I do not play games at all. I want to install Maya, Blender and Twinmotion on my D drive in order to avoid running out of storage space on C partition. That's why I am asking.


    Since you have a finite amount of space on your NVMe, and it's not huge.....my advice would be to install these big apps onto your 1TB drive and see how the performance is. If you find that opening them is super sluggish and you wished it was significantly faster, than uninstall and move it over to your SSD. It's not going to be a significant impact on the application once it's loaded.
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  7. archz2's Avatar
    Posts : 271
    Windows 10-64 bit (version 1909 build 18363.628)
    Thread Starter
       #7

    pparks1 said:
    Since you have a finite amount of space on your NVMe, and it's not huge.....my advice would be to install these big apps onto your 1TB drive and see how the performance is. If you find that opening them is super sluggish and you wished it was significantly faster, than uninstall and move it over to your SSD. It's not going to be a significant impact on the application once it's loaded.
    [/COLOR]
    Aha! Right. I should do a practical instead of just theorizing. �������� Thanks.

    - - - Updated - - -

    Ghot said:
    Generally for rendering engines, more RAM will speed things up.
    Of course. More RAM, a better graphics card, a larger SSD surely makes thing speedy. I do not intend to spend any money right now on any computer hardware. �� I forgot to add earlier, I want to mostly work with still rendering, not animations.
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  8. Paul Black's Avatar
    Posts : 15,100
    Win 10 Pro 64-bit v1909 - Build 18363 Custom ISO Install
       #8

    Hello @archz2,

    It is one of these scenarios where a bit of trial and error is involved, and also depends on your system specifications etc. I know a few people than run these types of things from an alternative location [ Disk or Partition ] without any real downside or performance issues. If you find that they are slow to perform, then just add them to your SSD, which is about 50-60 % quicker than HDDs.

    I hope this helps.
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  9. Posts : 1,231
    Windows 10 Pro
       #9

    I first started using an SSD for the OS and applications nearly 6 years ago and would not wish to go back.

    Many people think of loading and running an application as 2 distinct phases. That is not the case. When an application is started all of the code and data is not initially loaded. Application code is loaded only as needed and then retained in memory as long as possible, consistent with system memory requirements. This saves a lot of time and memory, particularly with large applications. The process isn't particularly efficient but is better than the alternative of loading everything on application startup. In Windows this method has been used since the introduction of NT in 1993. Linux has always used it and the Mac since 20+ years ago.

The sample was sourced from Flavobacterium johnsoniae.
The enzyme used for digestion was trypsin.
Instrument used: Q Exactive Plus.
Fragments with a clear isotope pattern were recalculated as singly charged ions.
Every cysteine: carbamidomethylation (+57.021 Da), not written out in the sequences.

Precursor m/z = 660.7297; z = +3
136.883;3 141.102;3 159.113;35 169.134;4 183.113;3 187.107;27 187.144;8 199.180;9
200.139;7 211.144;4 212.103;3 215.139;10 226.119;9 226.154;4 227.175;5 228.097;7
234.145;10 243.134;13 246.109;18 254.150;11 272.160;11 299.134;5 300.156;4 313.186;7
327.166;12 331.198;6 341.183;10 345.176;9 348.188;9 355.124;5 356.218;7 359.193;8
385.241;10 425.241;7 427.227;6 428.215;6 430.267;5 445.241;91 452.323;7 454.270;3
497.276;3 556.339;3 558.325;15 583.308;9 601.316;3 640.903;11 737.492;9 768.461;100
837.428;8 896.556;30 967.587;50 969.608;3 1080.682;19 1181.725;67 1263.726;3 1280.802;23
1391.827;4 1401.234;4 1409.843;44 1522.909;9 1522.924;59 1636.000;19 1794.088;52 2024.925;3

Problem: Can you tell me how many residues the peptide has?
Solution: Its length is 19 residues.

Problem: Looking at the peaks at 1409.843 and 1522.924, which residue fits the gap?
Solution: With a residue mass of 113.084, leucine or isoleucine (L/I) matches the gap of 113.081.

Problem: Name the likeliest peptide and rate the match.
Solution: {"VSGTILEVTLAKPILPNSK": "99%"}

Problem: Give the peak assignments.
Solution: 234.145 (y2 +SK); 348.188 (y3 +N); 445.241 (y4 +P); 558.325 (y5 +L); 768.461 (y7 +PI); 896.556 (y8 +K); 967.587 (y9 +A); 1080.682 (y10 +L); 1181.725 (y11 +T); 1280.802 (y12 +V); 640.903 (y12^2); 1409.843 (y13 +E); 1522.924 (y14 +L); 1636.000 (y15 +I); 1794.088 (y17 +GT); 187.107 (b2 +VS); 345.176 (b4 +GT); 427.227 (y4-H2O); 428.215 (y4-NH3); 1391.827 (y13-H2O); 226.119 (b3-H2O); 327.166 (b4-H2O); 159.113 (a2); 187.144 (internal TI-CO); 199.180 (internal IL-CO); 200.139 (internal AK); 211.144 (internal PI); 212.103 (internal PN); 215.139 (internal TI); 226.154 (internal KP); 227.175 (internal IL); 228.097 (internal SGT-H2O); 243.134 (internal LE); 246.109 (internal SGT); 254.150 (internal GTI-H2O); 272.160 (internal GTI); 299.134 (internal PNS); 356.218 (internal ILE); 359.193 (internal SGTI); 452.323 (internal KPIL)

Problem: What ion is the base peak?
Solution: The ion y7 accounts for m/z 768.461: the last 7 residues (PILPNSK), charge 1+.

When an application starts the system will be loading code form the applications exe and it's associated DDLs, as it is needed. This is almost certainly different than it appears on the disk so this means a great deal of head movement on a conventional drive. Even a fully defragmented drive won't help much. Prefetch helps with this but only that.

    Since an SSD has no moving parts it's seek time is very fast and that means better performance. An SSD also has faster transfer rates but that is only a secondary benefit.

    An SSD has an added benefit on laptops in that it is much more resistant to physical shocks. Many a conventional drive has been damaged by what was thought to be a minor fall.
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  10. pparks1's Avatar
    Posts : 1,940
    Windows 10 Pro
       #10

    LMiller7 said:
    I first started using an SSD for the OS and applications nearly 6 years ago and would not wish to go back.
    Yeah, when SSD's became the rage, I wasn't necessarily convinced that they would make a huge difference. Around 2009/2010, I bought an 80GB Intel X25-M Gen 2 and put that into a Windows 7 box to experiment. if memory servers me correctly, this drive was around $325 at the time.

    Needless to say, I was blown away. As you said, it's not the read and write speed that really mattered (this drive was around 250-300MB/sec) as it pre SATA 6. What really mattered was that random access time dropped from around 12-14ms, to 0.1ms. Thus, the ability to get from file to file so fast, is what made the drive incredible. It wasn't the boot speed that was astounding, but rather it was just apps opening instantly, and things like malware scans finishing hella fast !!!!!

    I haven't had an OS and app drive on non SSD since that day. I've got spinner drives that I use for storage, I've got some in my server as space is more important than speed.
    I also haven't had an SSD fail. Even that 10 year old Intel drive is still around and working. It's just to small to do anything productive with.